This Is Sparta!

By: Billy Gates


The legendary period of Spartan history is believed to fall into the Dark Age. It treats the mythic heroes such as the Heraclids and the Perseids, offering a view of the occupation of the Peloponnesus that contains both fantastic and possibly historical elements. The subsequent proto-historic period, combining both legend and historical fragments, offers the first credible history.

Between the 8th and 7th centuries BC the Spartans experienced a period of lawlessness and civil strife, later attested by both Herodotus and Thucydides. As a result they carried out a series of political and social reforms of their own society which they later attributed to a semi-mythical lawgiver, Lycurgus. These reforms mark the beginning of the history of Classical Sparta.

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The date of his death is also the subject of much debate as some argue that because of the abrupt ending of his narrative in the middle of 411 B.C., he may have died around that time. However, it is also stated by Pausanias that a law was passed which allowed Thucydides to return to Athens in 404 B.C. but he was murdered on the way home. Therefore as is evident there is room for much debate on when he actually died but it would be fair to assume that he died between 411-404 B.C.

Military Fascination

Given its military pre-eminence, Sparta was recognized as the overall leader of the combined Greek forces during the Greek-Persian wars. Between 431 and 404 BC, Sparta was the principal enemy of Athens during the Peloponesian war, from which it emerged victorious, though at great cost. Sparta's defeat by Thebes in the Battle of Lucreta in 371 BC ended Sparta's prominent role in Greece. However, it maintained its political independence until the Roman conquest of Greece in 146 BC. It then underwent a long period of decline, especially in the Middle Ages, when many Spartans moved to live in Mystras.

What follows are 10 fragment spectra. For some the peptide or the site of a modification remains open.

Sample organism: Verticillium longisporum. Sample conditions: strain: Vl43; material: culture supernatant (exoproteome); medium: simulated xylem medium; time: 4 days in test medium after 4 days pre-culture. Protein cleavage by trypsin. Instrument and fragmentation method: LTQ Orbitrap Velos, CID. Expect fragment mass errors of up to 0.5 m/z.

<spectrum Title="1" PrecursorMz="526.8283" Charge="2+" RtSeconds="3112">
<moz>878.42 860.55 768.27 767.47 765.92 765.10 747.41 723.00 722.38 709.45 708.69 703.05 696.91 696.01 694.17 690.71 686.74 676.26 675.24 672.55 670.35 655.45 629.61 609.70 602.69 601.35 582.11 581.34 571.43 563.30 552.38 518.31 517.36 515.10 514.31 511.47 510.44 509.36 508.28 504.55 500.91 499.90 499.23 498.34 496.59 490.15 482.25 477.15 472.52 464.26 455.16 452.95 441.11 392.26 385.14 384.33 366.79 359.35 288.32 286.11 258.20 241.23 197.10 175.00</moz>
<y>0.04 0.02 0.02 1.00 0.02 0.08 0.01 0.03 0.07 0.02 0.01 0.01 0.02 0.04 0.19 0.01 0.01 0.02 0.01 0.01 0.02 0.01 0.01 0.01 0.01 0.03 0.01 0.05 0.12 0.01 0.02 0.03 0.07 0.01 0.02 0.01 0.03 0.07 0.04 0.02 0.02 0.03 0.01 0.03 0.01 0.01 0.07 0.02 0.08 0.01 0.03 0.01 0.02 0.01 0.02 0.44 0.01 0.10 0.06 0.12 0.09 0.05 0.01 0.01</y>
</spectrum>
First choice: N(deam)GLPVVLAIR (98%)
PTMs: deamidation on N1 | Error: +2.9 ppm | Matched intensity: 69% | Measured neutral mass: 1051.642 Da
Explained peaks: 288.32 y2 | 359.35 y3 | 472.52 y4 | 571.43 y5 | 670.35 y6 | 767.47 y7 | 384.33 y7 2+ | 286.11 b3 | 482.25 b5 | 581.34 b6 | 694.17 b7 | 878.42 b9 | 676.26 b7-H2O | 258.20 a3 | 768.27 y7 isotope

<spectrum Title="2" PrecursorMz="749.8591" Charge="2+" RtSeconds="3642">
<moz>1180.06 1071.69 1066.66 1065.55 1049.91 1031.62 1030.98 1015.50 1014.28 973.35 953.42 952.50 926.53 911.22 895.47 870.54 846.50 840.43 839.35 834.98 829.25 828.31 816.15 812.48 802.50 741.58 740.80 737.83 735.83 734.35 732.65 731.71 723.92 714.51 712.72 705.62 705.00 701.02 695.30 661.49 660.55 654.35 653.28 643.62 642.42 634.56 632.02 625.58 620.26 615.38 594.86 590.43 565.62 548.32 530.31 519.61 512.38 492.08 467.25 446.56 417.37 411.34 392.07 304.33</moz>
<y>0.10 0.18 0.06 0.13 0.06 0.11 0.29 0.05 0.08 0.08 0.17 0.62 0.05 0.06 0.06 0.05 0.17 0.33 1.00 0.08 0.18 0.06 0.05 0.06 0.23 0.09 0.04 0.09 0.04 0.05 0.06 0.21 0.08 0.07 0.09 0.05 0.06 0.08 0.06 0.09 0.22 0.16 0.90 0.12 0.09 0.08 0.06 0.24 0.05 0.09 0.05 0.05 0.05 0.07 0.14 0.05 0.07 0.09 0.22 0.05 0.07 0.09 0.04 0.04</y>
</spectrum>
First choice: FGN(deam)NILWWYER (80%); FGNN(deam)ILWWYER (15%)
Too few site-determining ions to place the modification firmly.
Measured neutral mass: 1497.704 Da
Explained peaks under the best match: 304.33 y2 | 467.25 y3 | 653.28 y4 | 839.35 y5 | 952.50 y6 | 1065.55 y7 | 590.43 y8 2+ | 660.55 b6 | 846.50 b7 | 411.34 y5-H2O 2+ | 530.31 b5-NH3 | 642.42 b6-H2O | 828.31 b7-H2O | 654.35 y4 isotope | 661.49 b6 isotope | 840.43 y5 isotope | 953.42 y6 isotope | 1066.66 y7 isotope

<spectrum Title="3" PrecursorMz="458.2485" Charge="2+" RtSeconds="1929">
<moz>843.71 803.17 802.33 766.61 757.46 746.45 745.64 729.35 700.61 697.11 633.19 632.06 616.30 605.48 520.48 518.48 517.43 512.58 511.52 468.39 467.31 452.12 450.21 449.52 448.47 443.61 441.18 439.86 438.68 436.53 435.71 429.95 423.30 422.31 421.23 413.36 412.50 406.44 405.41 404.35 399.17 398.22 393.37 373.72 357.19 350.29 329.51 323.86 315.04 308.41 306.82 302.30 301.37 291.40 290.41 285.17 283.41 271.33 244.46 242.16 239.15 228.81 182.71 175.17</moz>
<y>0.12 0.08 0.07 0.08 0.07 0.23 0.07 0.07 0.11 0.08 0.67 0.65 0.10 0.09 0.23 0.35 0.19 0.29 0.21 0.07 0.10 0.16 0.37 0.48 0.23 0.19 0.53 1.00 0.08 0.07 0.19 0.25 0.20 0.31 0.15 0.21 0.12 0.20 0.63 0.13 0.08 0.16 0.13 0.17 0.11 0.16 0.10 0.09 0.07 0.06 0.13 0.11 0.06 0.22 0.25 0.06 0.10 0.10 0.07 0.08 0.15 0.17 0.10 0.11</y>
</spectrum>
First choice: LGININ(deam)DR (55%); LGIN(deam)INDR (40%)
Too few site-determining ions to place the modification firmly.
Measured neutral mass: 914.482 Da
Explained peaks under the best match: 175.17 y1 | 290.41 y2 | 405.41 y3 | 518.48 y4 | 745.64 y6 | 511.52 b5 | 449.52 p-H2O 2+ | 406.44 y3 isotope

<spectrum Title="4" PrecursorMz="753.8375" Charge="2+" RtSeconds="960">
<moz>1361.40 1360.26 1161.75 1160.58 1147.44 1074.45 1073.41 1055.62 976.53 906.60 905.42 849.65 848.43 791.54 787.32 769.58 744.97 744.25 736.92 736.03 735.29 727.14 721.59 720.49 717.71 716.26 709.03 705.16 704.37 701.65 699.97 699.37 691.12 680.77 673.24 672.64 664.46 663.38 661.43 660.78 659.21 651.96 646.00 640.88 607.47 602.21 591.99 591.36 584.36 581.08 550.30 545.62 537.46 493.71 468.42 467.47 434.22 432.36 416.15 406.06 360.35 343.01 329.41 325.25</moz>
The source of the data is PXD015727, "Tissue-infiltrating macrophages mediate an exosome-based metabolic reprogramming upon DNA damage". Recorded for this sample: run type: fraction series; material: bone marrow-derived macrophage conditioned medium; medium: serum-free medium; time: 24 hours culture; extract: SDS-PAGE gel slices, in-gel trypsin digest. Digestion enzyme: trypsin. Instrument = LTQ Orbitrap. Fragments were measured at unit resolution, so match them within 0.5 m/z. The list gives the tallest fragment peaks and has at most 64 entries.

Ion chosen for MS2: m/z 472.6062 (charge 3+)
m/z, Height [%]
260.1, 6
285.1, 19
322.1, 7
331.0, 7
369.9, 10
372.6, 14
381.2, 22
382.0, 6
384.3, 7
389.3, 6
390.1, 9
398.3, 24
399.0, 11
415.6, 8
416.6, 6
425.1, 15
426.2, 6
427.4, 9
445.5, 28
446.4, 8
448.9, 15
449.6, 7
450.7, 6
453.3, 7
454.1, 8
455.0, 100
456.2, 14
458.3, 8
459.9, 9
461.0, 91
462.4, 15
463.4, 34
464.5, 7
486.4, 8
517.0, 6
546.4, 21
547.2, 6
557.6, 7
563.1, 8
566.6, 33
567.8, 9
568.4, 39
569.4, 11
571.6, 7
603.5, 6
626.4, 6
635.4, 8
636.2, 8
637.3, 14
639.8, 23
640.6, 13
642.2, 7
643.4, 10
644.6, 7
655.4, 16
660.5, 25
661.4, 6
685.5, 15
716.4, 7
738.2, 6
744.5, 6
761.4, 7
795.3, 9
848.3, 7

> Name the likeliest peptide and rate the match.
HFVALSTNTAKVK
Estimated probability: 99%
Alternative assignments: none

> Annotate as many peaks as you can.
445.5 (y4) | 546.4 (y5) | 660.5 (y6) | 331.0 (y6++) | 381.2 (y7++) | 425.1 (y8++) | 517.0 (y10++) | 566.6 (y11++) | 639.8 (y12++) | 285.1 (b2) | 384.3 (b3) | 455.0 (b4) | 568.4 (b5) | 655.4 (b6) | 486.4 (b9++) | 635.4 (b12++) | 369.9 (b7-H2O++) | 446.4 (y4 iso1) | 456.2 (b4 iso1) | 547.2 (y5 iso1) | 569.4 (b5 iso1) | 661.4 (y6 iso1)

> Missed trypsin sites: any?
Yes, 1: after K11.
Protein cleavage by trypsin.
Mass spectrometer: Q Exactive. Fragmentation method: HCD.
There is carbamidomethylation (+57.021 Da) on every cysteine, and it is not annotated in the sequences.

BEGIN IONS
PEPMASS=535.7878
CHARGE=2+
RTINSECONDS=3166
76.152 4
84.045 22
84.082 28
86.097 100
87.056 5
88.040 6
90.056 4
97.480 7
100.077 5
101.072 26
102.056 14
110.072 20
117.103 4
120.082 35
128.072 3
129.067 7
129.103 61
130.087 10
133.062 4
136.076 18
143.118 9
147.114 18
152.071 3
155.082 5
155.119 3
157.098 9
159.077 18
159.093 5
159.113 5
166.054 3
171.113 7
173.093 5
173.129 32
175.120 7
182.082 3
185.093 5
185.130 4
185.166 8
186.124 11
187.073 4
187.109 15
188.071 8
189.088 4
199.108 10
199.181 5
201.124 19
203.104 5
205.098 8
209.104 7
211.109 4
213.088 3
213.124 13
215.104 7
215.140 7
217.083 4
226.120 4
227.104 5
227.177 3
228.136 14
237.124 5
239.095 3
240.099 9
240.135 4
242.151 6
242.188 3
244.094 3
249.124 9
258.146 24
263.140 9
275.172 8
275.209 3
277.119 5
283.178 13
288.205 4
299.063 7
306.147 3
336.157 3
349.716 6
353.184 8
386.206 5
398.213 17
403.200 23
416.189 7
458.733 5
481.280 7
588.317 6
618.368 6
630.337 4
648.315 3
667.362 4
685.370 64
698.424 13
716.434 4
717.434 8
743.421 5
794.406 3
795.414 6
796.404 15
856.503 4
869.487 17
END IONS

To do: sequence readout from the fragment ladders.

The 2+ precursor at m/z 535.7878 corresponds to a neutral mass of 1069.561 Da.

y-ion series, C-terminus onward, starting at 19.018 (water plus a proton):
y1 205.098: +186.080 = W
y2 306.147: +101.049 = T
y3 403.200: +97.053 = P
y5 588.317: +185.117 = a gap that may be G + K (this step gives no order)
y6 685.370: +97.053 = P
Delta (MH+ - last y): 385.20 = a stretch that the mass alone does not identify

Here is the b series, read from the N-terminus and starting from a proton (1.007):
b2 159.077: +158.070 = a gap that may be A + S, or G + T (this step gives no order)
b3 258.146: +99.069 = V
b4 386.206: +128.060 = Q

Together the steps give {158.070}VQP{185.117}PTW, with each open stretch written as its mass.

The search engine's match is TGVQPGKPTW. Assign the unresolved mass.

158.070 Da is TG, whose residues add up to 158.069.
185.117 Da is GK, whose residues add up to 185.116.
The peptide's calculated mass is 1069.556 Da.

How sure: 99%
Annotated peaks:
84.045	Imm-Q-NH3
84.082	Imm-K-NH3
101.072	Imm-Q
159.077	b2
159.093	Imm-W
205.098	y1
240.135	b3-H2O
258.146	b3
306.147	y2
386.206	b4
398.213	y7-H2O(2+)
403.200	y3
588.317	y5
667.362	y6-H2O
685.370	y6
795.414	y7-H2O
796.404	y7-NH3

Sparta was the subject of fascination in its own day, as well as in the West following the revival of classical learning. This love or admiration of Sparta is known as Laconism or Laconphilia. At its peak around 500 BC the size of the city would have been some 20,000-35,000 free residents, plus numerous helots and perioikoi (“dwellers around”). At 40,000 - 50,000 it was one of the largest Greek cities; however, according to Thucydides, the population of Athens in 431 BC was 360,000-610,000, making it unlikely that Athens was smaller than Sparta in 5th century BC.


Sparta is located in the region of Laconia, in the south-eastern Peloponnese. Ancient Sparta was built on the banks of the Evrotas River, the main river of Laconia, which provided it with a source of fresh water. The valley of the Evrotas is a natural fortress, bounded to the west by Mt.Taygetus (2407 m) and to the east by Mt.Parnon (1935 m). To the north, Laconia is separated from Arcadia by hilly uplands reaching 1000 m in altitude. These natural defenses worked to Sparta's advantage and contributed to Sparta never having been sacked. Though landlocked, Sparta had a harbor, Gytheio, on the Laconian Gulf.